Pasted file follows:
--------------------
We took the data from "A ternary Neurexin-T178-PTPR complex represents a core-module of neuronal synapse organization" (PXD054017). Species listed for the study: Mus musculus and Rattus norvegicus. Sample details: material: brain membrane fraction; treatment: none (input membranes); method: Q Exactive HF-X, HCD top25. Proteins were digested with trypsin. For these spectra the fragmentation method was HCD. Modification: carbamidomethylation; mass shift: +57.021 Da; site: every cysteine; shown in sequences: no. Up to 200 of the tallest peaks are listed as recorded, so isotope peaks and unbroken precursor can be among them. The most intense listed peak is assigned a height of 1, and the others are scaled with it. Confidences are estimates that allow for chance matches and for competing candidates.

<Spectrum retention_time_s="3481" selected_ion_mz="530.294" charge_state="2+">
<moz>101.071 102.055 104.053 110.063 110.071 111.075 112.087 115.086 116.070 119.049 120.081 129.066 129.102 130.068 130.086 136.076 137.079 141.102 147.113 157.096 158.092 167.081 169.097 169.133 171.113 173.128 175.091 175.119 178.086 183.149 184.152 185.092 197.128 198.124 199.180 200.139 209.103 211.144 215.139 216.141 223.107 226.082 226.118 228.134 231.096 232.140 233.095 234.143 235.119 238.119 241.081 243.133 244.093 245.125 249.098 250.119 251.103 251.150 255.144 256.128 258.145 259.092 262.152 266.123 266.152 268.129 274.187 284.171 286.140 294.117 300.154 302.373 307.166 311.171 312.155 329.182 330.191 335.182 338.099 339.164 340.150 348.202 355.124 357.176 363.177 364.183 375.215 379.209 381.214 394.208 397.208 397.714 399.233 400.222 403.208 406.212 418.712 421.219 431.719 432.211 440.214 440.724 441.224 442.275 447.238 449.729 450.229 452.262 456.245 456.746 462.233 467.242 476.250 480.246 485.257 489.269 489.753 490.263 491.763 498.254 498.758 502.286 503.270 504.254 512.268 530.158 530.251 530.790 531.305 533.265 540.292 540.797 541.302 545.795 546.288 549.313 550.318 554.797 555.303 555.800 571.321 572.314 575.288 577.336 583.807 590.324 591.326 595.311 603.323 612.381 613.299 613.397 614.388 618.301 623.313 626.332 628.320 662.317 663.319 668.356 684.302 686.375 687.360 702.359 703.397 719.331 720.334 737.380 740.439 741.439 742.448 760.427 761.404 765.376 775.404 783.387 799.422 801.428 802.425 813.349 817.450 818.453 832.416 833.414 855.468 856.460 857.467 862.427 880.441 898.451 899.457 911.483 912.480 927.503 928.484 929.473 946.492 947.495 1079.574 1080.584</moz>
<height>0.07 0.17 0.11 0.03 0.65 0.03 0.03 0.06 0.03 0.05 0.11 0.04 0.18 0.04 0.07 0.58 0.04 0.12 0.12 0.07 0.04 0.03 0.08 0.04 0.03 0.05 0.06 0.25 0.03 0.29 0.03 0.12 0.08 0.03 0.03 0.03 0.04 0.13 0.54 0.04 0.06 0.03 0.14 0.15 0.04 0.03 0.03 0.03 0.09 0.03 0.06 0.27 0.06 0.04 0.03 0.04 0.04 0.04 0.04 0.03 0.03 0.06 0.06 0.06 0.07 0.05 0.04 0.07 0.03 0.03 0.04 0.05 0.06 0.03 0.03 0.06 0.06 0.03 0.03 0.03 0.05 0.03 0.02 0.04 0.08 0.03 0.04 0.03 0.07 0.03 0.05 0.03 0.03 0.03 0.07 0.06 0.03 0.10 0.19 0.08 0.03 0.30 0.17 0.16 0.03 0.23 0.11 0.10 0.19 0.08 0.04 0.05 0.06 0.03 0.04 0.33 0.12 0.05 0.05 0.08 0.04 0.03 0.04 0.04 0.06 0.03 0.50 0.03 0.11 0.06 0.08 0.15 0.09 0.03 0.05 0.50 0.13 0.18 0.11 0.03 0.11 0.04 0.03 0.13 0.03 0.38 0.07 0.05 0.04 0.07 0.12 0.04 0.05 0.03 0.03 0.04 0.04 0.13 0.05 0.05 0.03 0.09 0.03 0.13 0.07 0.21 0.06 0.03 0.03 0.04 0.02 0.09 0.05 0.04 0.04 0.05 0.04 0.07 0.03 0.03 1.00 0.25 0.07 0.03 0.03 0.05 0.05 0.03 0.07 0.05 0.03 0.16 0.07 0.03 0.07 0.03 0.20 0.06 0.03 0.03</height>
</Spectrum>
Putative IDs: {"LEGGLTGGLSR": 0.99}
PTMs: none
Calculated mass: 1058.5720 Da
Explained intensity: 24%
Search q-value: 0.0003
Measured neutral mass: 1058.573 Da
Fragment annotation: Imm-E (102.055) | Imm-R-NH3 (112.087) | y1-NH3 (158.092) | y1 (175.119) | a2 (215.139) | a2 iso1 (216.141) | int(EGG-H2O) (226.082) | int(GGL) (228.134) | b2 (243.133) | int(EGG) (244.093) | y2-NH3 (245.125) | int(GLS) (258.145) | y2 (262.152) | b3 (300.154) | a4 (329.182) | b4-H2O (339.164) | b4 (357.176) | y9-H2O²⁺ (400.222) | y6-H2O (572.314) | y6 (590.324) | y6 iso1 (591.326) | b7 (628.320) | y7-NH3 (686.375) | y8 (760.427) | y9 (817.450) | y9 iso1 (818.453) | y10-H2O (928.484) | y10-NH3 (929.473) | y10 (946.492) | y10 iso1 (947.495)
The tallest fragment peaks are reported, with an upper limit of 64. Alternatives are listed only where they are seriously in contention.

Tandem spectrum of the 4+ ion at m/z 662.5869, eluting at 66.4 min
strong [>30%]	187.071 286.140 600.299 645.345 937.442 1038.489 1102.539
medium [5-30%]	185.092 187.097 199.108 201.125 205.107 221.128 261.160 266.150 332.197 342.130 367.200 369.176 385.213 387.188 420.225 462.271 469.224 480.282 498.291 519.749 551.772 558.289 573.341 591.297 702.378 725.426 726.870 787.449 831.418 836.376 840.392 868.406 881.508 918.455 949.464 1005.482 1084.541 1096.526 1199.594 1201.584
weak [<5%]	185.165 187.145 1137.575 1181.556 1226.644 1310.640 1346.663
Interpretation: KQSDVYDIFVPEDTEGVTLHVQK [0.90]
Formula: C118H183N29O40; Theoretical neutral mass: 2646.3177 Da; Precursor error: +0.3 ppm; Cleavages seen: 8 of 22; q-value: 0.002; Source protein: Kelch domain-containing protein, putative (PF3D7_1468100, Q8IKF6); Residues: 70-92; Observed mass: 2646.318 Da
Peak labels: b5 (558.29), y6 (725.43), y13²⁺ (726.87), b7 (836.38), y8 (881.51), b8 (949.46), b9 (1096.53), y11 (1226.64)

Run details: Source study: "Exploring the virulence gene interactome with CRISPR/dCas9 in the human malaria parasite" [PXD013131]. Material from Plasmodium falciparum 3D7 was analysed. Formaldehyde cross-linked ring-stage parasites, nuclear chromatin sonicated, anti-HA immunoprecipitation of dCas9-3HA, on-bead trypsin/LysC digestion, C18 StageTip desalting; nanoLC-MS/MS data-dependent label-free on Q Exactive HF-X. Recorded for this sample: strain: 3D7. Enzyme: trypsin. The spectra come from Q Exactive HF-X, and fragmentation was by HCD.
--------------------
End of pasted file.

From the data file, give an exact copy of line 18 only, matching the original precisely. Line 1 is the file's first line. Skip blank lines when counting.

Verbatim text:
Interpretation: KQSDVYDIFVPEDTEGVTLHVQK [0.90]